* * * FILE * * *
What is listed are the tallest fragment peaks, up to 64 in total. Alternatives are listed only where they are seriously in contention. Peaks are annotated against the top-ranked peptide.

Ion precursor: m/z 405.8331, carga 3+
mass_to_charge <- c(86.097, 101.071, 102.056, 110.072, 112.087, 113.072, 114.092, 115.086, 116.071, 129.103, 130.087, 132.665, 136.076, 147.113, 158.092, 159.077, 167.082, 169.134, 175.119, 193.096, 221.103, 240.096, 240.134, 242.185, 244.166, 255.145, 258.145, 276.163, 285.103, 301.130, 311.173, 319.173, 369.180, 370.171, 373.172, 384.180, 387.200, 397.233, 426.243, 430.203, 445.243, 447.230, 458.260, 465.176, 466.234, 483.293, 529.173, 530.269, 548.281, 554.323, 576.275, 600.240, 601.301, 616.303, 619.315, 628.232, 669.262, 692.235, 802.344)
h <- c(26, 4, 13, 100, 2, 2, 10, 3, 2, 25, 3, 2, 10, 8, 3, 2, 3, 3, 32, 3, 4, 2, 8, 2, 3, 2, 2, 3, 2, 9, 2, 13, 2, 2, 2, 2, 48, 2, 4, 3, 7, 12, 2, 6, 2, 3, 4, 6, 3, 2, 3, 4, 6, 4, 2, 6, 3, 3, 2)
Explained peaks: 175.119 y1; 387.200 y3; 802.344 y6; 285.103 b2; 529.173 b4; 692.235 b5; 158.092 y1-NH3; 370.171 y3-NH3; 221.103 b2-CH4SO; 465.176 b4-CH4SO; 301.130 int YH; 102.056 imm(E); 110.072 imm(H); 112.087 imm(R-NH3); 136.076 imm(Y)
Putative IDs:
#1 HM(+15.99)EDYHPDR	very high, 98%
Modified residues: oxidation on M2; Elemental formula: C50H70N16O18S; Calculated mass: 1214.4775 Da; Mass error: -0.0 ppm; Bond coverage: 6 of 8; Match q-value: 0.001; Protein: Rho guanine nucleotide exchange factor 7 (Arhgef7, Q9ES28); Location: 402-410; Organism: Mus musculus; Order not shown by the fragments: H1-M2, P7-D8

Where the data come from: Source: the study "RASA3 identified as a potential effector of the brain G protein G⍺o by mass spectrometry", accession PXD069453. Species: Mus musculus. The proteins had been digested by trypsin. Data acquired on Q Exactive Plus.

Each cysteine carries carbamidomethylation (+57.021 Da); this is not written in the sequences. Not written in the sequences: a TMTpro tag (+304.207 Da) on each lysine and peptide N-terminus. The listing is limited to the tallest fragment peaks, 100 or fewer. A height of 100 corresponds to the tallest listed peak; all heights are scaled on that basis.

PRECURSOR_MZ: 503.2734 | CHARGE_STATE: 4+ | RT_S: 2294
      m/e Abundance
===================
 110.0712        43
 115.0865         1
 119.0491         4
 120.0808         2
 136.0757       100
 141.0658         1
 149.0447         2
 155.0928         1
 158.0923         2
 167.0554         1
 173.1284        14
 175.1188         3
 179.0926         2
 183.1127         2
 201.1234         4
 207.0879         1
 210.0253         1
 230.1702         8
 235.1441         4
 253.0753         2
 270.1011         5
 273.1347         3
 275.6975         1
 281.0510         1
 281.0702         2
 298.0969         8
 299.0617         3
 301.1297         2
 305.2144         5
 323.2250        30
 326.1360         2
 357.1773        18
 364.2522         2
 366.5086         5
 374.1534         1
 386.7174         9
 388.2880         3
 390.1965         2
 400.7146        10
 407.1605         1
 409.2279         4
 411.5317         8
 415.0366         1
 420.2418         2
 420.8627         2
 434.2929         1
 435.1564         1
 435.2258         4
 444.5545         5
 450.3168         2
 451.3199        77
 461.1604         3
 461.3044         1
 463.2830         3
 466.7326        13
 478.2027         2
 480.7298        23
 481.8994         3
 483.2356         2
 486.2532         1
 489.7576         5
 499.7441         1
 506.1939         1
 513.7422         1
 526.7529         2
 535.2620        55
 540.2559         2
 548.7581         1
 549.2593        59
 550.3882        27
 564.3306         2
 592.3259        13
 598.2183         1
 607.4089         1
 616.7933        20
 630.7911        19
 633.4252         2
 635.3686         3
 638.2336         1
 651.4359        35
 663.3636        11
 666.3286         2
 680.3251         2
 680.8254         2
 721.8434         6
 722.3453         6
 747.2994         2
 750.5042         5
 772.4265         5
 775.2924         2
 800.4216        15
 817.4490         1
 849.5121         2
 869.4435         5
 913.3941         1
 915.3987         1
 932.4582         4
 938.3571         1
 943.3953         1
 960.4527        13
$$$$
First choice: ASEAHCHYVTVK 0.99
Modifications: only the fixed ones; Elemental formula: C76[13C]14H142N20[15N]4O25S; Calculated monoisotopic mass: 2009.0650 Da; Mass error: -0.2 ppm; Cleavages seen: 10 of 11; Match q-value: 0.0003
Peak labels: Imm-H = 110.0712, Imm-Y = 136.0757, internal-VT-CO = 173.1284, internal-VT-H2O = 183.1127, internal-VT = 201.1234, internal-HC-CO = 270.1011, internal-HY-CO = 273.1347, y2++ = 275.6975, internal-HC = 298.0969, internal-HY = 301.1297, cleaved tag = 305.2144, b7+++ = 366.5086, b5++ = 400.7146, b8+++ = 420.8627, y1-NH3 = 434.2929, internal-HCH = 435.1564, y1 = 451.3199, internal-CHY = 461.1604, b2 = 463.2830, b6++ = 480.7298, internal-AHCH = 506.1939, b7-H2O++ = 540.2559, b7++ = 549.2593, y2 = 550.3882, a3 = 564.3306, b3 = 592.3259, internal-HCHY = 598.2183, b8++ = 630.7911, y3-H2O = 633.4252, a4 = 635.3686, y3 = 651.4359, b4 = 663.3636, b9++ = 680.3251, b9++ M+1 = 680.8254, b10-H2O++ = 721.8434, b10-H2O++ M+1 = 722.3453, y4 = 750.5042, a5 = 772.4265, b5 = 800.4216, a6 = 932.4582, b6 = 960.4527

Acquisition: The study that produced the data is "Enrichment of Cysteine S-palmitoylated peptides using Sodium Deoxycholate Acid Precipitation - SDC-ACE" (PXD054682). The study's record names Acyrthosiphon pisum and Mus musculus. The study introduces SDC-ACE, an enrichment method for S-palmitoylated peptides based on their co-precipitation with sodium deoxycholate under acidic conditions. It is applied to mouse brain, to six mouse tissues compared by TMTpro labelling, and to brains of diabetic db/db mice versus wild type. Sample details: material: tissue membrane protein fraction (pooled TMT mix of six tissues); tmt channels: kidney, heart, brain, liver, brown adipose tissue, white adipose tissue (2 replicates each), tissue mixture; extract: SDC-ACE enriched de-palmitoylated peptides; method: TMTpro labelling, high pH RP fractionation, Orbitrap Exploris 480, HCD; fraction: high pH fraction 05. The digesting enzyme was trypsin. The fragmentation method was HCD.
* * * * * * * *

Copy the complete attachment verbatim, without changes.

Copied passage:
What is listed are the tallest fragment peaks, up to 64 in total. Alternatives are listed only where they are seriously in contention. Peaks are annotated against the top-ranked peptide.

Ion precursor: m/z 405.8331, carga 3+
mass_to_charge <- c(86.097, 101.071, 102.056, 110.072, 112.087, 113.072, 114.092, 115.086, 116.071, 129.103, 130.087, 132.665, 136.076, 147.113, 158.092, 159.077, 167.082, 169.134, 175.119, 193.096, 221.103, 240.096, 240.134, 242.185, 244.166, 255.145, 258.145, 276.163, 285.103, 301.130, 311.173, 319.173, 369.180, 370.171, 373.172, 384.180, 387.200, 397.233, 426.243, 430.203, 445.243, 447.230, 458.260, 465.176, 466.234, 483.293, 529.173, 530.269, 548.281, 554.323, 576.275, 600.240, 601.301, 616.303, 619.315, 628.232, 669.262, 692.235, 802.344)
h <- c(26, 4, 13, 100, 2, 2, 10, 3, 2, 25, 3, 2, 10, 8, 3, 2, 3, 3, 32, 3, 4, 2, 8, 2, 3, 2, 2, 3, 2, 9, 2, 13, 2, 2, 2, 2, 48, 2, 4, 3, 7, 12, 2, 6, 2, 3, 4, 6, 3, 2, 3, 4, 6, 4, 2, 6, 3, 3, 2)
Explained peaks: 175.119 y1; 387.200 y3; 802.344 y6; 285.103 b2; 529.173 b4; 692.235 b5; 158.092 y1-NH3; 370.171 y3-NH3; 221.103 b2-CH4SO; 465.176 b4-CH4SO; 301.130 int YH; 102.056 imm(E); 110.072 imm(H); 112.087 imm(R-NH3); 136.076 imm(Y)
Putative IDs:
#1 HM(+15.99)EDYHPDR	very high, 98%
Modified residues: oxidation on M2; Elemental formula: C50H70N16O18S; Calculated mass: 1214.4775 Da; Mass error: -0.0 ppm; Bond coverage: 6 of 8; Match q-value: 0.001; Protein: Rho guanine nucleotide exchange factor 7 (Arhgef7, Q9ES28); Location: 402-410; Organism: Mus musculus; Order not shown by the fragments: H1-M2, P7-D8

Where the data come from: Source: the study "RASA3 identified as a potential effector of the brain G protein G⍺o by mass spectrometry", accession PXD069453. Species: Mus musculus. The proteins had been digested by trypsin. Data acquired on Q Exactive Plus.

Each cysteine carries carbamidomethylation (+57.021 Da); this is not written in the sequences. Not written in the sequences: a TMTpro tag (+304.207 Da) on each lysine and peptide N-terminus. The listing is limited to the tallest fragment peaks, 100 or fewer. A height of 100 corresponds to the tallest listed peak; all heights are scaled on that basis.

PRECURSOR_MZ: 503.2734 | CHARGE_STATE: 4+ | RT_S: 2294
      m/e Abundance
===================
 110.0712        43
 115.0865         1
 119.0491         4
 120.0808         2
 136.0757       100
 141.0658         1
 149.0447         2
 155.0928         1
 158.0923         2
 167.0554         1
 173.1284        14
 175.1188         3
 179.0926         2
 183.1127         2
 201.1234         4
 207.0879         1
 210.0253         1
 230.1702         8
 235.1441         4
 253.0753         2
 270.1011         5
 273.1347         3
 275.6975         1
 281.0510         1
 281.0702         2
 298.0969         8
 299.0617         3
 301.1297         2
 305.2144         5
 323.2250        30
 326.1360         2
 357.1773        18
 364.2522         2
 366.5086         5
 374.1534         1
 386.7174         9
 388.2880         3
 390.1965         2
 400.7146        10
 407.1605         1
 409.2279         4
 411.5317         8
 415.0366         1
 420.2418         2
 420.8627         2
 434.2929         1
 435.1564         1
 435.2258         4
 444.5545         5
 450.3168         2
 451.3199        77
 461.1604         3
 461.3044         1
 463.2830         3
 466.7326        13
 478.2027         2
 480.7298        23
 481.8994         3
 483.2356         2
 486.2532         1
 489.7576         5
 499.7441         1
 506.1939         1
 513.7422         1
 526.7529         2
 535.2620        55
 540.2559         2
 548.7581         1
 549.2593        59
 550.3882        27
 564.3306         2
 592.3259        13
 598.2183         1
 607.4089         1
 616.7933        20
 630.7911        19
 633.4252         2
 635.3686         3
 638.2336         1
 651.4359        35
 663.3636        11
 666.3286         2
 680.3251         2
 680.8254         2
 721.8434         6
 722.3453         6
 747.2994         2
 750.5042         5
 772.4265         5
 775.2924         2
 800.4216        15
 817.4490         1
 849.5121         2
 869.4435         5
 913.3941         1
 915.3987         1
 932.4582         4
 938.3571         1
 943.3953         1
 960.4527        13
$$$$
First choice: ASEAHCHYVTVK 0.99
Modifications: only the fixed ones; Elemental formula: C76[13C]14H142N20[15N]4O25S; Calculated monoisotopic mass: 2009.0650 Da; Mass error: -0.2 ppm; Cleavages seen: 10 of 11; Match q-value: 0.0003
Peak labels: Imm-H = 110.0712, Imm-Y = 136.0757, internal-VT-CO = 173.1284, internal-VT-H2O = 183.1127, internal-VT = 201.1234, internal-HC-CO = 270.1011, internal-HY-CO = 273.1347, y2++ = 275.6975, internal-HC = 298.0969, internal-HY = 301.1297, cleaved tag = 305.2144, b7+++ = 366.5086, b5++ = 400.7146, b8+++ = 420.8627, y1-NH3 = 434.2929, internal-HCH = 435.1564, y1 = 451.3199, internal-CHY = 461.1604, b2 = 463.2830, b6++ = 480.7298, internal-AHCH = 506.1939, b7-H2O++ = 540.2559, b7++ = 549.2593, y2 = 550.3882, a3 = 564.3306, b3 = 592.3259, internal-HCHY = 598.2183, b8++ = 630.7911, y3-H2O = 633.4252, a4 = 635.3686, y3 = 651.4359, b4 = 663.3636, b9++ = 680.3251, b9++ M+1 = 680.8254, b10-H2O++ = 721.8434, b10-H2O++ M+1 = 722.3453, y4 = 750.5042, a5 = 772.4265, b5 = 800.4216, a6 = 932.4582, b6 = 960.4527

Acquisition: The study that produced the data is "Enrichment of Cysteine S-palmitoylated peptides using Sodium Deoxycholate Acid Precipitation - SDC-ACE" (PXD054682). The study's record names Acyrthosiphon pisum and Mus musculus. The study introduces SDC-ACE, an enrichment method for S-palmitoylated peptides based on their co-precipitation with sodium deoxycholate under acidic conditions. It is applied to mouse brain, to six mouse tissues compared by TMTpro labelling, and to brains of diabetic db/db mice versus wild type. Sample details: material: tissue membrane protein fraction (pooled TMT mix of six tissues); tmt channels: kidney, heart, brain, liver, brown adipose tissue, white adipose tissue (2 replicates each), tissue mixture; extract: SDC-ACE enriched de-palmitoylated peptides; method: TMTpro labelling, high pH RP fractionation, Orbitrap Exploris 480, HCD; fraction: high pH fraction 05. The digesting enzyme was trypsin. The fragmentation method was HCD.